MINI is known for their exciting launches. Other car companies invite you round for tea and biscuits, MINI invite you to an exciting video with a sideline challenge to spice up the evening. The Mini Roadster launch was no different.The event took place at an illustrious bar close to Kyalami Racetrack. We were welcomed and given wristbands identifying us as new arrivals and we were not to be served alcohol. This initially puzzled me, until it was revealed that we would be driving the new MINI Roadster around Kyalami – in the dark!
Now, a quick aside. I have never been round Kyalami. Ever. Not even as a passenger. The thought of my first lap of Kyalami being in the dark did have an effect on the nerves.
Kyalami – In the dark
Soon, the First Lady and I were taken to our car – a white John Cooper Works Mini Roadster with red racing stripes. It was an aggressive, sexy looking car. It has the same large rear end as the Mini Coupe, but without the rather ugly roofline. I think it looks similar to the Daihatsu Copen, or is that just me?
Getting in, we turned down the road, into Kyalami and got a quick briefing. Basically – don’t overtake and don’t turn the stability control off.
Onto the racetrack we went. We were in the 2nd car after the pace-car, and as such had a clear path round the track.
The track was not in its normal open state, with a slalom course on each straight and bales of hay put up after the straights, giving it a gyhmkhana feel. After 2 laps at pace, it was time to change places. I got in the passenger seat and the First Lady took over.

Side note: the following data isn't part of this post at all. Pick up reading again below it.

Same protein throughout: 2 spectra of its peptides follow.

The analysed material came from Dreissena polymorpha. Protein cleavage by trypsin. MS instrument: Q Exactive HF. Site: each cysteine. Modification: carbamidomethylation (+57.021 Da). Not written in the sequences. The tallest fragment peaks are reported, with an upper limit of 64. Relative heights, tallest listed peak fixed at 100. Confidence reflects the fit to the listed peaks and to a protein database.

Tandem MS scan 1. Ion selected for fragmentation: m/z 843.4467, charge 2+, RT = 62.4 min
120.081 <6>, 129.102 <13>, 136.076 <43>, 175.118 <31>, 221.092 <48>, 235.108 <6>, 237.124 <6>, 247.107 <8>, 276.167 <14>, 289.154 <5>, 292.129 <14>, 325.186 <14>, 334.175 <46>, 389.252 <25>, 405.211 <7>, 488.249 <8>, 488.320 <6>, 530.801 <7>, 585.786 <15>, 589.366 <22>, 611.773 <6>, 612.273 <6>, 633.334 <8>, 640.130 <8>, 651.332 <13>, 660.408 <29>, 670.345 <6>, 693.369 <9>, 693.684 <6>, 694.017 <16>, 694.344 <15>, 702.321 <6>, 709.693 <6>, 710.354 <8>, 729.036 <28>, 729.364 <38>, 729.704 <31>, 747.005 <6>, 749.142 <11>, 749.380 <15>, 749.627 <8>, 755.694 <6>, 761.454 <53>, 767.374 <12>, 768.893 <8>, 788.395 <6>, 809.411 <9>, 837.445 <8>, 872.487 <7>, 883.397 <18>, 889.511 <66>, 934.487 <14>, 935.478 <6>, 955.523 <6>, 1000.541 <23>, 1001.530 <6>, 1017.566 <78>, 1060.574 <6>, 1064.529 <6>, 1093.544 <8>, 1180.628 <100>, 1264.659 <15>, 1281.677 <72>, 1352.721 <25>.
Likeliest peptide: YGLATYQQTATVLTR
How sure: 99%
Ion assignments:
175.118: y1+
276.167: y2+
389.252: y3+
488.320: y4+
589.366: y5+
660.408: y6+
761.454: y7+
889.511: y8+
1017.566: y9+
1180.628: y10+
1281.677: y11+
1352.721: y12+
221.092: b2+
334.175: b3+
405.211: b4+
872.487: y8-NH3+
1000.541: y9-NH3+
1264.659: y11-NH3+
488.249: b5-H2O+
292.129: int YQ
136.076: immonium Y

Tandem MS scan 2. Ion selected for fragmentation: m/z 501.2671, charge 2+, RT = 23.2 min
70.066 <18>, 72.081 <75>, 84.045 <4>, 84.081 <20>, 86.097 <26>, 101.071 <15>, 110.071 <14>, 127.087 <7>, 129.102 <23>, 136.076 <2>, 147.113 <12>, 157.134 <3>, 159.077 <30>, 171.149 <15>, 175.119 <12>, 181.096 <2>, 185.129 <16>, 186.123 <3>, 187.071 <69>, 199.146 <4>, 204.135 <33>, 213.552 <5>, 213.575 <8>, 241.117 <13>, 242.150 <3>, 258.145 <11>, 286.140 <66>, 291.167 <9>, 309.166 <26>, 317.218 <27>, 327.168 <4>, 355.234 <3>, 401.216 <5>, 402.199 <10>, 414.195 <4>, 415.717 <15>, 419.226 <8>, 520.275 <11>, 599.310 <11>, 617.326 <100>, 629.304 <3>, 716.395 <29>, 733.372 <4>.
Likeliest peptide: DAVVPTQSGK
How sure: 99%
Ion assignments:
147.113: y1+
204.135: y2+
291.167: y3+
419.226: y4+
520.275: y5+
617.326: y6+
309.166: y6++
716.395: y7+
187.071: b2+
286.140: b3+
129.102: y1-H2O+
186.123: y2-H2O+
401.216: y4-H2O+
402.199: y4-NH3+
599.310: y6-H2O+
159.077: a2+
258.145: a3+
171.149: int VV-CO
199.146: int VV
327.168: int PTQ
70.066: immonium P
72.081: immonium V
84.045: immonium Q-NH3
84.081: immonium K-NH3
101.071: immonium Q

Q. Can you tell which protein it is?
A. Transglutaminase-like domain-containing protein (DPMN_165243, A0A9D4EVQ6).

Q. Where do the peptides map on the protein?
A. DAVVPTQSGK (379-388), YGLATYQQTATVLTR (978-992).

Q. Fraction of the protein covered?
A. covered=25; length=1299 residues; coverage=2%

The car in front of us, also a white JCW, now had a new driver. This guy liked to push it. The First Lady also likes to push it. A lap of Kyalami in the dark, as a passenger, with what felt like a lunatic driving, was exciting … in the same way being shot at is exciting. I must say, the First Lady can drive!
She has often told me of her track experiences, but most people lie and inflate their abilities. Hers are on par with her talk. After two laps round the track it was time to return to the bar for a night of partying, chatting and some phenomenal DJs.
The Party – #MiniYourNight
Another sidenote: What I love about these functions is that they are rarely more than 100 people. It’s relaxed, intimate and friendly.
Later on, DJ Fresh took over the decks, getting the house vibes going; the First Lady and her rather camp friend enjoyed a good dancing session while I sat at the bar with the guys.
The Mini Roadster JCW
The main attraction at the event: The Mini Roadster. Completing the current Mini line-up, the Roadster joins the Mini Coupe in not having any backseats; not even to put your laptop on. What this means is that this little car, which looks a bit ‘Lego’, has a big boot. This is impressive.
The interior is probably very nice, but it was dark so I couldn’t see. It does have 20-something colours of interior lighting to choose from, however. I chose red, blue, yellow, green and purple for my drive.
The seats were fantastic. Anyone who read my first driving account of the Mini Coupe will know that it gave me backache after 5mins. The roadster didn’t. I suspect this is because the JCW model we drove was fitted with the optional Recaro racing seats.
My only gripe is that the windscreen comes alarmingly close to your head. I have never driven a convertible before, and the First Lady assures me this is normal.
My thoughts? For R397 000, the Mini Roadster JCW is very expensive. At that price it competes with the Mazda MX-5 and 2nd hand Z4′s and SLK’s. I would certainly consider it, however. Especially as it handles like a go cart, makes a fantastic noise and has a kind of nerdy-retro charm.
Thank you Mini!